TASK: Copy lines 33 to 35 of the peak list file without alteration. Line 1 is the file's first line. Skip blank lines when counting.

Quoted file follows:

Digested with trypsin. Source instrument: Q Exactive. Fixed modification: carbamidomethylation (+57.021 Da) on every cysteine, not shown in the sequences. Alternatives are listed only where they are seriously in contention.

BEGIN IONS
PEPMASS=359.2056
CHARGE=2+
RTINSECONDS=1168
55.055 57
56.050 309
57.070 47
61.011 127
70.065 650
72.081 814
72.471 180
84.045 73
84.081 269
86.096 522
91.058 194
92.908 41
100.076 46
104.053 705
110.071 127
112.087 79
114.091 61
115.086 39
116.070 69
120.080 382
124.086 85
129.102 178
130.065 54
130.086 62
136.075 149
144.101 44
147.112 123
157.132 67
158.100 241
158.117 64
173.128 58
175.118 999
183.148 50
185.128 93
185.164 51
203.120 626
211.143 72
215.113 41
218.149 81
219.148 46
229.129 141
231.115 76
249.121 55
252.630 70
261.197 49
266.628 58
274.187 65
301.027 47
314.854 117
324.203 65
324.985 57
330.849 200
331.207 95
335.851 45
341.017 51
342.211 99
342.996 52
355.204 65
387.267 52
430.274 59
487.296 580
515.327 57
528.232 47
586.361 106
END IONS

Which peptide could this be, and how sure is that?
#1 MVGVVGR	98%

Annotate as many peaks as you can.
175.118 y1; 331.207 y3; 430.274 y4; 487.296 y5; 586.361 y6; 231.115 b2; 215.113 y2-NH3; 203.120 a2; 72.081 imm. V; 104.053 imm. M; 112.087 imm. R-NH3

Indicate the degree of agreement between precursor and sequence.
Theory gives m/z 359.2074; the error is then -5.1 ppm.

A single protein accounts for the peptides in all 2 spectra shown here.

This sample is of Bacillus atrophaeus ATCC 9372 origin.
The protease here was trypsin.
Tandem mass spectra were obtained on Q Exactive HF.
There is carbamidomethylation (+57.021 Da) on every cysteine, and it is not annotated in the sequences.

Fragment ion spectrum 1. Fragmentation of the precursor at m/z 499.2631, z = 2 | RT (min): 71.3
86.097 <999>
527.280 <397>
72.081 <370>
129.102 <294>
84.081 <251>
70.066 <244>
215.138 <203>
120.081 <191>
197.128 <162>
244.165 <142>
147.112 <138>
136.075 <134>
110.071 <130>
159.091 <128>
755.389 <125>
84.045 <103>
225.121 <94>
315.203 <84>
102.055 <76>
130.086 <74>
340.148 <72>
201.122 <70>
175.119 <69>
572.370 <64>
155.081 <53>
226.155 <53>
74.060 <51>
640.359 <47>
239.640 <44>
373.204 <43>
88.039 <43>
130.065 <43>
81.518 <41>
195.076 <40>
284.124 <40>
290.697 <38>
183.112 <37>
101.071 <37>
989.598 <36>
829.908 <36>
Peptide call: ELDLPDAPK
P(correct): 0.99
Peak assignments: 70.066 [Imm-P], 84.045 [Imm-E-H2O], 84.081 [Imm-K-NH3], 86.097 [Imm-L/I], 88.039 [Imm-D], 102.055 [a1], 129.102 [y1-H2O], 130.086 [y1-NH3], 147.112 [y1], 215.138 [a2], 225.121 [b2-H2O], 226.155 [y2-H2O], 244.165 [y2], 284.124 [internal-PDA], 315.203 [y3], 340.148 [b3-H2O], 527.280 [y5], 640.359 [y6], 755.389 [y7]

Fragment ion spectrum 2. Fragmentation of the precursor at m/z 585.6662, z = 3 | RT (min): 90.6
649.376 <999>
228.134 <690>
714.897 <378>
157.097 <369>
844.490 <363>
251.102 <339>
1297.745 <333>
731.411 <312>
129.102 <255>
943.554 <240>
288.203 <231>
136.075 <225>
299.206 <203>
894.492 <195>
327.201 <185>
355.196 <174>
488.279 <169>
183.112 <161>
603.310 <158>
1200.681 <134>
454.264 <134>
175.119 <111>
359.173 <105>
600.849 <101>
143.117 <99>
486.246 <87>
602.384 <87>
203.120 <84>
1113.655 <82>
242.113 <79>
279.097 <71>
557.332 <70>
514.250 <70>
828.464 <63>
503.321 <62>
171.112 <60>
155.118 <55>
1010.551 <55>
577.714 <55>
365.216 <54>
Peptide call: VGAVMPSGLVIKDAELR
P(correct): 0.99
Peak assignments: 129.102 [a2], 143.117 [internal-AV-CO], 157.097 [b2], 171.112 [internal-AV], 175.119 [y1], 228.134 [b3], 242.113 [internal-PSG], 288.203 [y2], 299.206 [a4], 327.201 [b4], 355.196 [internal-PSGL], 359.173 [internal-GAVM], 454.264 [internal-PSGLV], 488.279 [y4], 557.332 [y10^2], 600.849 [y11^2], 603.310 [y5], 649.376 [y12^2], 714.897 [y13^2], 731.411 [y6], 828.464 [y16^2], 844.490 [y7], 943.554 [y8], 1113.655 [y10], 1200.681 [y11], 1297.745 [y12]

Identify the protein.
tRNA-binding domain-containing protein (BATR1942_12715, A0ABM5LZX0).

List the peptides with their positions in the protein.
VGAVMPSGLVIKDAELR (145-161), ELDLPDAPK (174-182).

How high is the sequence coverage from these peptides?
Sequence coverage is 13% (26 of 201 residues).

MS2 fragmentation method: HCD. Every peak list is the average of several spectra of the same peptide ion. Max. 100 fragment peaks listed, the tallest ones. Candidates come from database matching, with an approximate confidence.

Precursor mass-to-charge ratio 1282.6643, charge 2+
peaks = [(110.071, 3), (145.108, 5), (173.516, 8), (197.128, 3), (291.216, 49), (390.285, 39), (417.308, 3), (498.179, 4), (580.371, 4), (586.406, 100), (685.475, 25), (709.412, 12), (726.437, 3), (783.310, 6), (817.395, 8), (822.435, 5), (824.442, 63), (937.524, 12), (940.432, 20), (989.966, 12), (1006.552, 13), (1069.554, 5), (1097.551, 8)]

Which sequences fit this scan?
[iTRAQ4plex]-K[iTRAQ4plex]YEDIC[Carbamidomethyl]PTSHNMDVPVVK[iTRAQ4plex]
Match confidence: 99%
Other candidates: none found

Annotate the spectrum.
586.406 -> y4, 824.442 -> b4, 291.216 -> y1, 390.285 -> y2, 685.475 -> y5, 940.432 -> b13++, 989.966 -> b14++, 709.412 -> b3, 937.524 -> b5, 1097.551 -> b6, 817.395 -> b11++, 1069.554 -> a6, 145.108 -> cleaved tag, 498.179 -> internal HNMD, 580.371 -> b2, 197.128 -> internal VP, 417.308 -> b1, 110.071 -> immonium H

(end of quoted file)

157.132 67
158.100 241
158.117 64